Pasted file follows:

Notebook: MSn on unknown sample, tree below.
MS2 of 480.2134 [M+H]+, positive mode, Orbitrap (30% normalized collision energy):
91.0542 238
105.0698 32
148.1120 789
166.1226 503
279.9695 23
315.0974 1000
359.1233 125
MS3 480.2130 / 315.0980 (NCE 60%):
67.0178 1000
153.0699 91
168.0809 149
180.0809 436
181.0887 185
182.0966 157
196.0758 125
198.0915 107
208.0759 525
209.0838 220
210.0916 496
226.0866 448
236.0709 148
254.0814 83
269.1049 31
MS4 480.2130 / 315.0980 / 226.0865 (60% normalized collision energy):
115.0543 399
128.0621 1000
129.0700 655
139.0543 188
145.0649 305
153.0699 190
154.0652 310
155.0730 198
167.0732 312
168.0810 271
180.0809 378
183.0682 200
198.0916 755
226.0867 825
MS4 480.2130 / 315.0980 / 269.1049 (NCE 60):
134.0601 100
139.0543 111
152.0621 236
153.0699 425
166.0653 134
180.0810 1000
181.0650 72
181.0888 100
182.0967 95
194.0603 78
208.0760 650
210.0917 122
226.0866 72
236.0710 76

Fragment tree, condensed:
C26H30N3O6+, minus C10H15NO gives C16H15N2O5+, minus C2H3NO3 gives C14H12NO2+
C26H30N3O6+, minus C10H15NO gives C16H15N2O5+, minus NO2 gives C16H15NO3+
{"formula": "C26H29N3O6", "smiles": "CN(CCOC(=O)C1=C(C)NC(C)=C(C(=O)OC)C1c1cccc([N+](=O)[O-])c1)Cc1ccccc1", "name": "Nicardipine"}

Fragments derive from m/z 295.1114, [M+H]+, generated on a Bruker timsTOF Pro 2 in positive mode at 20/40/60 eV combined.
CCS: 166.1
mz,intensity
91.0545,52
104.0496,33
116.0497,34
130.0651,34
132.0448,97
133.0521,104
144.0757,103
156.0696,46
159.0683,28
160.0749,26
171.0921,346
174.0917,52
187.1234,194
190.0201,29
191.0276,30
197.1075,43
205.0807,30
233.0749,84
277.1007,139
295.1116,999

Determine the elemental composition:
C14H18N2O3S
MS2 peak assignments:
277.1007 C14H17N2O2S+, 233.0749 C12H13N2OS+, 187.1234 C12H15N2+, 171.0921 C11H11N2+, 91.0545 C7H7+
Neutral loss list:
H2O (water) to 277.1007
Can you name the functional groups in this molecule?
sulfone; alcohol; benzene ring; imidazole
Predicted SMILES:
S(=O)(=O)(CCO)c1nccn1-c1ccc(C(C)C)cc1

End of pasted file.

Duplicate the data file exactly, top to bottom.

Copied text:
Notebook: MSn on unknown sample, tree below.
MS2 of 480.2134 [M+H]+, positive mode, Orbitrap (30% normalized collision energy):
91.0542 238
105.0698 32
148.1120 789
166.1226 503
279.9695 23
315.0974 1000
359.1233 125
MS3 480.2130 / 315.0980 (NCE 60%):
67.0178 1000
153.0699 91
168.0809 149
180.0809 436
181.0887 185
182.0966 157
196.0758 125
198.0915 107
208.0759 525
209.0838 220
210.0916 496
226.0866 448
236.0709 148
254.0814 83
269.1049 31
MS4 480.2130 / 315.0980 / 226.0865 (60% normalized collision energy):
115.0543 399
128.0621 1000
129.0700 655
139.0543 188
145.0649 305
153.0699 190
154.0652 310
155.0730 198
167.0732 312
168.0810 271
180.0809 378
183.0682 200
198.0916 755
226.0867 825
MS4 480.2130 / 315.0980 / 269.1049 (NCE 60):
134.0601 100
139.0543 111
152.0621 236
153.0699 425
166.0653 134
180.0810 1000
181.0650 72
181.0888 100
182.0967 95
194.0603 78
208.0760 650
210.0917 122
226.0866 72
236.0710 76

Fragment tree, condensed:
C26H30N3O6+, minus C10H15NO gives C16H15N2O5+, minus C2H3NO3 gives C14H12NO2+
C26H30N3O6+, minus C10H15NO gives C16H15N2O5+, minus NO2 gives C16H15NO3+
{"formula": "C26H29N3O6", "smiles": "CN(CCOC(=O)C1=C(C)NC(C)=C(C(=O)OC)C1c1cccc([N+](=O)[O-])c1)Cc1ccccc1", "name": "Nicardipine"}

Fragments derive from m/z 295.1114, [M+H]+, generated on a Bruker timsTOF Pro 2 in positive mode at 20/40/60 eV combined.
CCS: 166.1
mz,intensity
91.0545,52
104.0496,33
116.0497,34
130.0651,34
132.0448,97
133.0521,104
144.0757,103
156.0696,46
159.0683,28
160.0749,26
171.0921,346
174.0917,52
187.1234,194
190.0201,29
191.0276,30
197.1075,43
205.0807,30
233.0749,84
277.1007,139
295.1116,999

Determine the elemental composition:
C14H18N2O3S
MS2 peak assignments:
277.1007 C14H17N2O2S+, 233.0749 C12H13N2OS+, 187.1234 C12H15N2+, 171.0921 C11H11N2+, 91.0545 C7H7+
Neutral loss list:
H2O (water) to 277.1007
Can you name the functional groups in this molecule?
sulfone; alcohol; benzene ring; imidazole
Predicted SMILES:
S(=O)(=O)(CCO)c1nccn1-c1ccc(C(C)C)cc1